The Past, Present & Future of Eating Disorder Treatment

Research surrounding the development and treatment of anorexia and bulimia has been advancing rapidly. Not only does research now support the claim that recovery is possible, we have learned that there is a neurobiological basis of anorexia.  The release of specific neurochemicals is associated with increased anxiety and food-avoidance behaviors in anorexia.. Through inclusive, large-scale studies and self-reports, we have learned that eating disorders do not discriminate against age, race, religion or gender and surely are not a Caucasian female-centric diagnosis. As described extensively in the research, and as implemented at Columbus Park, evidence-based treatments such as CBT-E, DBT and FBT are the gold standards for treatment.

In honor of  Eating Disorder Awareness week, we reflected on just how far eating disorder treatment has come in the past few years, and the direction that it’s headed towards.

The Future of Eating Disorder Treatment

We have gathered information from some of the most recent studies to share with you. We hope you find this information as hopeful and motivating as we do!

Temperament Based Treatment for Anorexia:

  • Burgeoning research by Dr. Walter H. Kaye at UCSD School of Psychiatry suggests that temperament based traits such as rigidity or an enhanced ability to delay reward may lead to the sustained eating disordered behaviors observed in our loved ones.
  • Brain imaging data suggest that individuals with AN have an altered reward sensitivity and increased behavioral inhibition. This may help to maintain persistent food restriction.
  • The primary goal of this treatment is not to change temperament, which a relatively fixed set of traits, but rather to work with their temperament instead of against it.
  • Personality factors such as rigidity suggest that adults with AN may be treated successfully by reducing choice (uncertainty) and using their tendency to stick to rules and structure in a way that will ensure sufficient daily caloric intake through the use of a fixed food plan.

Utilizing Social Supports – Maudsley Therapy for Adults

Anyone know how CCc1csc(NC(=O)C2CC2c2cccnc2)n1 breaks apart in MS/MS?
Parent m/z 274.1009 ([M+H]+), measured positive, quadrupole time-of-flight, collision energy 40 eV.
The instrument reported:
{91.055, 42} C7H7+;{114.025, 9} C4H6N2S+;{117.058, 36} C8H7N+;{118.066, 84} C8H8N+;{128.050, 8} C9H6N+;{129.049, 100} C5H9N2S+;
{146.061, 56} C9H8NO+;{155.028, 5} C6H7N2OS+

• At the UCLA Neuropsychiatric Institute Eating Disorders Program, Dr. Kaye has been developing a Maudsley Treatment for adults. This treatment protocol is an expansion of the Family Based Therapy currently employed for adolescents at Columbus Park.
  • In traditional FBT, adolescents benefit from parent/caregiver support during each and every eating experience.  Relying on social supports outside of the traditional family structure is both effective and appealing to adult patients as it reduces isolation and promotes collaboration.

Broadening Access to Treatment

  • The vast majority of individuals in need of mental health services for eating disorders and other mental health problems do not receive treatment
  • Guided self-help programs and web-centered trainings may be useful for those individuals who do not have access to treatment centers
  • Looking into the future, more sophisticated forms of treatment delivered as mobile applications (“apps”) may lead to more personalized and efficacious treatments for bulimic disorders, thus enhancing the delivery of treatments for eating disorders.

At Columbus Park Eating Disorder Center in New York City, we pride ourselves on our effective interventions of anorexia, bulimia and related disorders, and utilization of the current gold standard treatment interventions. While we are confident our programming works effectively, in the least restrictive setting, we remain dedicated to continuing education, to ensure we are always on the cutting edge of eating disorder intervention.

Here at Columbus Park, we can help adolescents and adults get connected to treatment that will work for them. Learn more about our program here.

References:

https://eatingdisorders.ucsd.edu/research/pub/imaging/doc/2015/Kaye_TBT_AnorexiaNervosa.pdf

https://eatingdisorders.ucsd.edu/bio/walter-kaye-md.html

https://www.sciencedirect.com/science/article/pii/S0005796716301619